Monday, November 5, 2012

Red Light, Green Light

“Let’s start a game of ‘Red Light, Green Light’ ”suggests Hagar the Horrible in a recent comic strip.

My favorite Viking and his sidekick are stuck at the edge of a cliff as Hagar says this with their luck running out.

Rushing toward them are troops in armor and with shields. The forward thrust of the lances show the determined intent to stop in their tracks the norsemen arriving onshore or taking a hasty departure after one of their perennial raids.

Until Hagar calls “green light ” (by which time he’d be in his boat and sail set) the medieval defenders of the town have to stand stock still according to the rules of this old children’s game.

Hagar may be on to something. Perhaps warfare would be tamed if played as “Red Light, Green Light.” Perhaps uncivil actions could be transformed if turned into a children’s game.

The mutual agreement would be that you can’t proceed on “red light.” While you wait for “green light” you may decide how silly it is to continue.

There’d be time to realize, “What was I thinking of?" It may be possible the world can be saved by the light. For that we may have Hagar to thank.

It delighted me to see Hagar’s words. “Red Light, Green Light” comes right out of my past.

Although the name of this children’s game has been out of my mind for years it’s a game we played when young. It feels good to have the name back.

“Red Light, Green Light” makes me think of other games played through the early school years.

You forget over time how much of childhood is spent in the exuberance of games played out together. Being reminded puts you back there again.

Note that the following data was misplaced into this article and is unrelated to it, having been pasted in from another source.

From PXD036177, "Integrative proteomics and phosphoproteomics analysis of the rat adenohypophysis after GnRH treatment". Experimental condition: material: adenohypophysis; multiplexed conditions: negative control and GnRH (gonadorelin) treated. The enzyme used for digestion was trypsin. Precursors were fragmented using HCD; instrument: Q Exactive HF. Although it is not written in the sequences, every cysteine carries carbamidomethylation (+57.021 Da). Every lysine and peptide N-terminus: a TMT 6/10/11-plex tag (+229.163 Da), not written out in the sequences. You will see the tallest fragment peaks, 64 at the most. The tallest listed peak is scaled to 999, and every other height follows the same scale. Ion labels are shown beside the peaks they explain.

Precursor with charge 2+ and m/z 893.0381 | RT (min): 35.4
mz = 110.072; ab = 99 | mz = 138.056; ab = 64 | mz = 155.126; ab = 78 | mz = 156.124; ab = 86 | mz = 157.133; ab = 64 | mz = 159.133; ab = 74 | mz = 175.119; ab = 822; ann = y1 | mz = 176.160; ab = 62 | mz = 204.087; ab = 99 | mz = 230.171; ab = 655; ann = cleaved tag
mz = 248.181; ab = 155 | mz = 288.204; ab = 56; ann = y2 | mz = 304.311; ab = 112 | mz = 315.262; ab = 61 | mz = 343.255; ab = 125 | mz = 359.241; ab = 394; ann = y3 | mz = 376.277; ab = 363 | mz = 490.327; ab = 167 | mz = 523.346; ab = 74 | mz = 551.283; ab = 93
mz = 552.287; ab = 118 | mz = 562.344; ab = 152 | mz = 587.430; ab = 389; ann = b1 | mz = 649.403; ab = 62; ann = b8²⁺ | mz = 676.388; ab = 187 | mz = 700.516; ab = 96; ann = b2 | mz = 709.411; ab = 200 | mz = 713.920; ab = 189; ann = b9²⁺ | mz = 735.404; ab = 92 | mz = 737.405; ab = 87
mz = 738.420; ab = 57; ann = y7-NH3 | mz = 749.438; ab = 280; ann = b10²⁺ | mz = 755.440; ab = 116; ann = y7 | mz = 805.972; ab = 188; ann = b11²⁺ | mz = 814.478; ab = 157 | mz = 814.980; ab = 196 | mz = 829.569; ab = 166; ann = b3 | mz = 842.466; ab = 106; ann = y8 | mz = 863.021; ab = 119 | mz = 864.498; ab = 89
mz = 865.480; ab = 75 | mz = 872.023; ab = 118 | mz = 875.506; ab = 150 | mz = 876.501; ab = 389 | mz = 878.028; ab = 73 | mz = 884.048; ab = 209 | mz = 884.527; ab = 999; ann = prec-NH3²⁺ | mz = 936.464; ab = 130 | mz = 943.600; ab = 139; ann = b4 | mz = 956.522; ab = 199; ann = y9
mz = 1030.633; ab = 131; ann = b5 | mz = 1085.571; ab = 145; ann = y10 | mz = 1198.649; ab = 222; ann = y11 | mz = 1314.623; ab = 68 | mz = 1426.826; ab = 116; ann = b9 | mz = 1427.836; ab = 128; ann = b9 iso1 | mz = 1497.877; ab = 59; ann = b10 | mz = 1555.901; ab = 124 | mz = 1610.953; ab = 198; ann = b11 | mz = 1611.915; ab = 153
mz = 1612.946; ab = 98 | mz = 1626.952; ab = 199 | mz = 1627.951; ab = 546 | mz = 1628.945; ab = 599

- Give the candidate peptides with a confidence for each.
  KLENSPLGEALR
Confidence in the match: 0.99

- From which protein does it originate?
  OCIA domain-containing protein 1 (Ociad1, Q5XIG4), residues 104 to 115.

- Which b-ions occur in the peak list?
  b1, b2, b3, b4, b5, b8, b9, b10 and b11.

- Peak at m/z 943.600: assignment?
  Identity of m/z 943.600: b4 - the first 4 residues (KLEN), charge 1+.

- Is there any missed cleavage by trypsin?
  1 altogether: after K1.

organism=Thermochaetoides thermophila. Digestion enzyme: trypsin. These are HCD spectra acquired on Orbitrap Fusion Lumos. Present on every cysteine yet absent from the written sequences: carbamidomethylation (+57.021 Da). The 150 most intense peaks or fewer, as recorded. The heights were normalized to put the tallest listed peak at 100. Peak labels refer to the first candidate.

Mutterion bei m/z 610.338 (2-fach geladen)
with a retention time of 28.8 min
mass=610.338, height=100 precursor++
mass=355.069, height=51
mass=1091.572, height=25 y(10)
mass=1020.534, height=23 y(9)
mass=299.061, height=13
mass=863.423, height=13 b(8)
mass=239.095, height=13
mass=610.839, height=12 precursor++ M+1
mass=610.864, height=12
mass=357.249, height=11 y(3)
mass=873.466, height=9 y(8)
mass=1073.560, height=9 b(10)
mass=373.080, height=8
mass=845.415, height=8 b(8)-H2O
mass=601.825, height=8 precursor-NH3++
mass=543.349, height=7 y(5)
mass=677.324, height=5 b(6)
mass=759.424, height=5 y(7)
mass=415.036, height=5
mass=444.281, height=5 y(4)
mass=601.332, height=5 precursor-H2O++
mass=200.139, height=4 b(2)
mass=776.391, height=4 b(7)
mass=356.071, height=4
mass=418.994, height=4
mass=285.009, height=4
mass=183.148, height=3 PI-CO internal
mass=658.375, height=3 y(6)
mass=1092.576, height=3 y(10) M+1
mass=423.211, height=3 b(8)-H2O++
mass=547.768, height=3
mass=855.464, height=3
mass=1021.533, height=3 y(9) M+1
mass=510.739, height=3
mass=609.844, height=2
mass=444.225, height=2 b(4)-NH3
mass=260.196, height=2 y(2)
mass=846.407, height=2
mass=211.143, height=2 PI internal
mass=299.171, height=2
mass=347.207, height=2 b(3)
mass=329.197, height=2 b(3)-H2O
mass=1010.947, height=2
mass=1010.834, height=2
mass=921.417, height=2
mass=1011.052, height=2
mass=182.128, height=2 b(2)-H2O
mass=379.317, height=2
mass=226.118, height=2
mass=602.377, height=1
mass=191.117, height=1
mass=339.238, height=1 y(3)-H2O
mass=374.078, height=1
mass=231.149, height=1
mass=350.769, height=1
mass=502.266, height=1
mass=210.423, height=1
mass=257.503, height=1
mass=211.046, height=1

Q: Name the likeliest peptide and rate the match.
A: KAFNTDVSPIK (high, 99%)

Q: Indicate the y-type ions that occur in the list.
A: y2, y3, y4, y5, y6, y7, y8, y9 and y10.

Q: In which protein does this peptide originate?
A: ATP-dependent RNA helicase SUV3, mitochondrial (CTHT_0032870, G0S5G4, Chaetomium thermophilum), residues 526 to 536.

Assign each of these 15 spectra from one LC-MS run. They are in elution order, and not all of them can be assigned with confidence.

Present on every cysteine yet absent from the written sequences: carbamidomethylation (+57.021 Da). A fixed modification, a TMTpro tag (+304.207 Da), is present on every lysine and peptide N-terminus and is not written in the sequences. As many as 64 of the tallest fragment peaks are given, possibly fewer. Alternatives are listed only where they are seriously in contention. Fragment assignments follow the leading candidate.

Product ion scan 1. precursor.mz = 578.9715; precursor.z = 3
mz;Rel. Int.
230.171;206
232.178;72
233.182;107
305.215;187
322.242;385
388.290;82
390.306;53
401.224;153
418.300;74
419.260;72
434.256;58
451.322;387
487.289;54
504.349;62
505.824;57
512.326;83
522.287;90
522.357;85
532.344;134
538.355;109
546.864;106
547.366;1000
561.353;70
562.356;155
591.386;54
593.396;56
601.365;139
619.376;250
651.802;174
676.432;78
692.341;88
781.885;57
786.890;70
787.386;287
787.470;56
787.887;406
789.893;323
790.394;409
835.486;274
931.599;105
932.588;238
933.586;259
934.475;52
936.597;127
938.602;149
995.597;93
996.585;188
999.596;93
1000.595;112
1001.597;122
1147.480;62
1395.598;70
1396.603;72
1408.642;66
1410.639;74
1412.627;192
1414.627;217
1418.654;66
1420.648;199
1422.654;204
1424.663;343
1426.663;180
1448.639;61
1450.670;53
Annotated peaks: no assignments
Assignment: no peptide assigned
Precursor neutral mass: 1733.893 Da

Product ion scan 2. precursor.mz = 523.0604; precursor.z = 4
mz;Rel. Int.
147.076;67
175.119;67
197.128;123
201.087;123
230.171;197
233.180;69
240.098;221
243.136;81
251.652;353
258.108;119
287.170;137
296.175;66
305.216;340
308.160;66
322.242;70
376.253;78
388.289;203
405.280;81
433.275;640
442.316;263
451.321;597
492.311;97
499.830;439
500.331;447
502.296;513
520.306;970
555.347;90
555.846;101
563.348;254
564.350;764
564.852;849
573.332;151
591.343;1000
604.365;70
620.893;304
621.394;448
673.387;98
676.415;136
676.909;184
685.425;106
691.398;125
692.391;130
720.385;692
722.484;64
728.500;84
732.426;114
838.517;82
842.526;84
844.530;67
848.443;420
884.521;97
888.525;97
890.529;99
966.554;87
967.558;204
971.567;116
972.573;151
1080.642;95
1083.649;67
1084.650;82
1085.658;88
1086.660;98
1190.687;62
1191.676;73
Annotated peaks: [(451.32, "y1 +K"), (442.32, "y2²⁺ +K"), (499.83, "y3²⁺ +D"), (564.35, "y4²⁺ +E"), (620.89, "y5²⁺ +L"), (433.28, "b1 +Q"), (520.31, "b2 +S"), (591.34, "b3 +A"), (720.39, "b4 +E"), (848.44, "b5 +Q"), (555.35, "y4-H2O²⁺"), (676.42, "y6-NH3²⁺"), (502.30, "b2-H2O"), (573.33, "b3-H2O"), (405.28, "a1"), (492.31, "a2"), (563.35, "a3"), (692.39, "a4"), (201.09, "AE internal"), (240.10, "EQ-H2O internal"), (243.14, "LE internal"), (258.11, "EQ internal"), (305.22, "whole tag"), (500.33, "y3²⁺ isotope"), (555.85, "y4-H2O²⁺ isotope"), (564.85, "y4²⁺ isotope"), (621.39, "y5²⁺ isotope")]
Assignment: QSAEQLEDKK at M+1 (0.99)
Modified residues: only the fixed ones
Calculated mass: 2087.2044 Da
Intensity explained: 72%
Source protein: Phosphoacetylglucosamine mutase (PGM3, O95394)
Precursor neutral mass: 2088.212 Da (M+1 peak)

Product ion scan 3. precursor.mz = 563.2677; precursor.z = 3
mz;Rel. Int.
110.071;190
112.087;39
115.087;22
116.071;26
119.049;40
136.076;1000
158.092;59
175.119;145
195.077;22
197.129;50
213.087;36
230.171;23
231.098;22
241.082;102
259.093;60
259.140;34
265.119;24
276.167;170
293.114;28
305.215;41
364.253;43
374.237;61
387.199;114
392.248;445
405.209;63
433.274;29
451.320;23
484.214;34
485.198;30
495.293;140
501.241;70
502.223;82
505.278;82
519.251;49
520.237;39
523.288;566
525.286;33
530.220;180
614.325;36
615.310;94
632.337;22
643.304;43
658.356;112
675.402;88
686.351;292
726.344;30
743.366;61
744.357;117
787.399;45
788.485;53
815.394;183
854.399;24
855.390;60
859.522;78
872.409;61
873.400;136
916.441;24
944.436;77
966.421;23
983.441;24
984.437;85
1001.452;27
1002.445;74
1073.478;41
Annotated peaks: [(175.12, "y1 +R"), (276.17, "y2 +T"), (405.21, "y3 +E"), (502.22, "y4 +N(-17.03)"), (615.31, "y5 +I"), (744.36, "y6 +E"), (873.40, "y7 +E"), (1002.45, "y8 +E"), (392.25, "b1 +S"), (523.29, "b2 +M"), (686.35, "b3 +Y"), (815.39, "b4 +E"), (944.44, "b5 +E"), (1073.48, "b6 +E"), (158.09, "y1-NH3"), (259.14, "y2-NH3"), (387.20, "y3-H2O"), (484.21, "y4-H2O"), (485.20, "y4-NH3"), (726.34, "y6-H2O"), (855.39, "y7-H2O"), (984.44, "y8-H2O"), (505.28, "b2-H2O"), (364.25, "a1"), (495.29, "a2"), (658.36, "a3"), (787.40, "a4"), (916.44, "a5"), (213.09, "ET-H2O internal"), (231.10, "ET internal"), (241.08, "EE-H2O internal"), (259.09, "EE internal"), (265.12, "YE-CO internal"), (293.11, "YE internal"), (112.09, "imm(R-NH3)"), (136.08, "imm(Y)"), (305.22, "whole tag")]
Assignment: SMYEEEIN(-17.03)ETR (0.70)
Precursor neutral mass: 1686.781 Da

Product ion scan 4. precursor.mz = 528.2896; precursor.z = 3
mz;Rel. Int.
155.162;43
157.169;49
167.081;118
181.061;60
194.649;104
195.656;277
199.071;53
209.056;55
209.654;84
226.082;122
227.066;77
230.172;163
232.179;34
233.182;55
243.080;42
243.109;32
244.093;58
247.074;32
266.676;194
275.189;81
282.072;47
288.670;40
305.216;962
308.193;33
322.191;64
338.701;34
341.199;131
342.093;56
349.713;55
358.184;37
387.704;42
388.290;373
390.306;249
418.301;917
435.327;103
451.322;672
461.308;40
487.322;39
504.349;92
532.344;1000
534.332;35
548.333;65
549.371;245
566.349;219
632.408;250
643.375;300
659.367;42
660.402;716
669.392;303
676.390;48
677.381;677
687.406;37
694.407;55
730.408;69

“Red Light, Green Light” at my school was played on the playing field. It was wide open space where you could run, an important element of this game.

One person, designated as “it,” stands at one end of the field. The others line up on the other side.

“It” person calls “green light” which signals the kids to run forward. When the command changes to “red light” anyone who is still moving has to go back to the start line.

This is the basic premise of the game acquired by Googling it.

I don’t recall the particulars to "Red Light, Green Light" except how much I liked the game. 

At that age it’s everything to be fast and stealthy and totally absorbed in the spirit of play.

There was another running game we played. This game had teams. I don’t remember the name of the game. There was a pile of sticks, or maybe just one stick, at one or both ends of the field.

Players lined up on both sides. It was the job of the two teams to appropriate the stick(s) and bring them back to their side.

Of this game I remember crisp fall days. The sense of the game – the running and the required stealth – gladdened me. I was a good student academically but, equally, any break from my desk was a treat.

Pom-pom pullaway also went along team lines. "It" person (the games allowed everyone a chance to be “it”) stands in the middle of the play field and calls "Pom pom pullaway.”